Backcountry Camping In The Rain

backcountry campingIf you are planning on spending any time at all in the backcountry, you need to be prepared for rain.

Remember that rain is good – it is what makes the backcountry special.

However, preparing for rain camping and dealing with it makes all difference. Here are a few ideas on how to handle the rain out in the backcountry.

Weather forecasts are very important in the backcountry. Before you go camping or hiking or do any other outdoor activity, make sure to check the forecast.

You could be faced with anything from scattered shower to a full-blown thunderstorm and tornado and you need to plan your trip accordingly.

Your personal effects and items like matches, socks, food, maps and first aid kits must be stored in re-sealable plastic bags.

Your sleeping is the last thing that you want to get wet, so if it comes with its own water-proof storage bag, use it. If not, use a large plastic trash bag. To keep yourself as dry as possible, remember to bring along a brimmed water-proof hat and jacket.

Treat your jacket, hat, tent and sleeping bag with water-proof spray, even if they are all “water-proof” to begin with. Before starting your trip, you need to get in shape. This probably means at least a couple of weeks of light working out and taking your multi-vitamins.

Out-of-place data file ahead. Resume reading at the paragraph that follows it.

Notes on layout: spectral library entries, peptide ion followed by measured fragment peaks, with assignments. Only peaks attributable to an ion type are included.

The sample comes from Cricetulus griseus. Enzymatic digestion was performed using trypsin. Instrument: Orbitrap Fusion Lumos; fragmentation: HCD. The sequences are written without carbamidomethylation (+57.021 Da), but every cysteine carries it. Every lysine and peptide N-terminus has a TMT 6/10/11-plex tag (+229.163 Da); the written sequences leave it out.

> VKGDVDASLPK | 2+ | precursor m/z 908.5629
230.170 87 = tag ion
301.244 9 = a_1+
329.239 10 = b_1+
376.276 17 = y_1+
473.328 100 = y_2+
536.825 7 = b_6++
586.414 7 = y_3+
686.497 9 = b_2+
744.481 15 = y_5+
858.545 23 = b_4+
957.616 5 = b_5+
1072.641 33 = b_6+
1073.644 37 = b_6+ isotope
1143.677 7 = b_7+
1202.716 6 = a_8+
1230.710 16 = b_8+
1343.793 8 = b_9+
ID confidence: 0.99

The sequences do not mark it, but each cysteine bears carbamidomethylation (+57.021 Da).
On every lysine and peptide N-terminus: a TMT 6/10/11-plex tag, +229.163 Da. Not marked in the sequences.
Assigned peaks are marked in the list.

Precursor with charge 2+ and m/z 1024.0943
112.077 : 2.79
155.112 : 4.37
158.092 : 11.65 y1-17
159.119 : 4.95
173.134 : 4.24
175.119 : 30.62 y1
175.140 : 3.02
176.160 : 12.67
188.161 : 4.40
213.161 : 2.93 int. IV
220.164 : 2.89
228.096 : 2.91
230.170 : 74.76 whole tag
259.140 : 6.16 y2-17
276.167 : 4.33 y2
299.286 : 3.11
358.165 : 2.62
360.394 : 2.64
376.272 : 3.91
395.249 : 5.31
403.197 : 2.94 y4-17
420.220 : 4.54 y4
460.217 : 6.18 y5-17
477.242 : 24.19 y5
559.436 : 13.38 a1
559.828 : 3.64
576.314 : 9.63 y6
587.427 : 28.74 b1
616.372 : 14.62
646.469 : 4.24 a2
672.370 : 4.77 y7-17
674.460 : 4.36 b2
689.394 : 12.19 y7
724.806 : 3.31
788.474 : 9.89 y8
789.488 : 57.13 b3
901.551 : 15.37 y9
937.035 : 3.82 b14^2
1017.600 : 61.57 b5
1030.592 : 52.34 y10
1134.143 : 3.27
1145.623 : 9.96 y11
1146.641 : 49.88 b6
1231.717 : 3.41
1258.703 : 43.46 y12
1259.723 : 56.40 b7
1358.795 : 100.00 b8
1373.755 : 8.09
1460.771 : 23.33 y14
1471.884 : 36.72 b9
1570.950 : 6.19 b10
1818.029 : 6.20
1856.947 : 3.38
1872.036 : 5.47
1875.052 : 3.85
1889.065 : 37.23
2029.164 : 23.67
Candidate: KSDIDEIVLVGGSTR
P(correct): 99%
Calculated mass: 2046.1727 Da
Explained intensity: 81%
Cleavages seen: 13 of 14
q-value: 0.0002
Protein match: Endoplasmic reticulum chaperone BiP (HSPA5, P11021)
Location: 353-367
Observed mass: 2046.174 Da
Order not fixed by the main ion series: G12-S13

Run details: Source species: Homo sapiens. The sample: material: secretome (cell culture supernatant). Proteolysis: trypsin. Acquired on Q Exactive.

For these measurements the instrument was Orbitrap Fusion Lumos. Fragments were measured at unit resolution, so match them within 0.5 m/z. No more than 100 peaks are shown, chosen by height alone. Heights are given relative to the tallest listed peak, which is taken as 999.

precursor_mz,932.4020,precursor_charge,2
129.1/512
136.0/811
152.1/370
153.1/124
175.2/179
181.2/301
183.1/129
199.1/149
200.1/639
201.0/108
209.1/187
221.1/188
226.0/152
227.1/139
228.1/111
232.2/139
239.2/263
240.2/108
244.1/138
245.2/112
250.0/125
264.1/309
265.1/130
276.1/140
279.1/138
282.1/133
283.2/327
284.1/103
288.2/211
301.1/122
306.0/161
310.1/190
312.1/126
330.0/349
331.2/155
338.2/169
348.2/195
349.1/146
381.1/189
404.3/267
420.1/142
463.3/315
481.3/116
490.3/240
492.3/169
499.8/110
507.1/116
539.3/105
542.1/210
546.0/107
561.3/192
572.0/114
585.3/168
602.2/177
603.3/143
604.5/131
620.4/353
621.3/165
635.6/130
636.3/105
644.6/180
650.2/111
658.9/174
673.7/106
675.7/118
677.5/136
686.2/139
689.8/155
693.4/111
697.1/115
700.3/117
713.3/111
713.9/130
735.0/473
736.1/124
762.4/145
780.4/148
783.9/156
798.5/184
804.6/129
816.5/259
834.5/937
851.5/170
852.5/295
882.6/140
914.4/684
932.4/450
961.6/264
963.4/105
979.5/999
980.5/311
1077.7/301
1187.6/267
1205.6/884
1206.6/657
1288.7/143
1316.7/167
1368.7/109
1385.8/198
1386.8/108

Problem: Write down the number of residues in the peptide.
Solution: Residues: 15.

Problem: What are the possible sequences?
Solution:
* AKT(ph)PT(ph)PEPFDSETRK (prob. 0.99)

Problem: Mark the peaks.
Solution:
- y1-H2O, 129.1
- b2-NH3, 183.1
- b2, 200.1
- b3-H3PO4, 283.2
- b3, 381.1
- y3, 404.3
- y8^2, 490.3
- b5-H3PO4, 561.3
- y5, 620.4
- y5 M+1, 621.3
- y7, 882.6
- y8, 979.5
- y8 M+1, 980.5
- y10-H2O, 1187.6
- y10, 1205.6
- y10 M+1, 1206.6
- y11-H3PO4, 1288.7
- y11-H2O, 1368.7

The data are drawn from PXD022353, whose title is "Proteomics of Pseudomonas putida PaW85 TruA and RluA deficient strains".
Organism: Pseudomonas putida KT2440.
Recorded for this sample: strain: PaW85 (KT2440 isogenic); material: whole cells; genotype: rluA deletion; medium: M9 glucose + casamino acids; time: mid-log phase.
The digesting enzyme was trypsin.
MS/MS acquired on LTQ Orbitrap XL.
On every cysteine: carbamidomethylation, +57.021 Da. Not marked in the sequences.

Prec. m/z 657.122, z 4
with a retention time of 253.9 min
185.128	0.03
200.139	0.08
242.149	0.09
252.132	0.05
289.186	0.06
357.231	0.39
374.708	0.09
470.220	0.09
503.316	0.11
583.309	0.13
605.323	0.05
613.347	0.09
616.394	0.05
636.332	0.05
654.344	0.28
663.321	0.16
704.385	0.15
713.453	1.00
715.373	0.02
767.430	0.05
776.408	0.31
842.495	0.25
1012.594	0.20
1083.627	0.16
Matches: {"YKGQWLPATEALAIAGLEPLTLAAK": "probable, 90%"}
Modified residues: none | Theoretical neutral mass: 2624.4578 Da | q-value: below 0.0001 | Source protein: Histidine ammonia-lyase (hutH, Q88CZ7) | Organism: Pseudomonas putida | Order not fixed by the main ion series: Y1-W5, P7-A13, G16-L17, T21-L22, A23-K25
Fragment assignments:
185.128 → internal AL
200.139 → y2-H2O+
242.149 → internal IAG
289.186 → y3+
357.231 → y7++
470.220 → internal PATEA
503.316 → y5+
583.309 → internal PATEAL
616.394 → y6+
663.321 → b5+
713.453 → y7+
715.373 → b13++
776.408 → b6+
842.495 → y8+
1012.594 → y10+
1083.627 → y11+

Read on for some tips on how to handle the rain while actually on the trip. Common sense is your best friend. Always keep the weather in mind and factor in the rain when you make any plan or decision.

Never choose a low-lying area to set up camp. You should always find a surface that will prevent water from collecting around your tent. An ideal campsite should be sheltered from flooding, wind, and rain.

Pitching your tent under some trees is a good idea. But stay away from the tallest tree in area, unless you want to be toasted by lightning.

Throw a mat outside the camping tent entrance to collect dirt and debris. If you don’t want to carry around the weight of a mat, you can improvise with rocks. In order to avoid creating leaks, refrain from touching the walls of tent while it is wet.

Any camper knows that you need to use a tarp under your tent. But this becomes doubly important in wet and rainy conditions. Always carry emergency flares. They come in handy if you need to ignite wet firewood to keep yourself warm.

Finally, conserve your body heat as much as you can, by keeping it well hydrated inside and dry on the outside.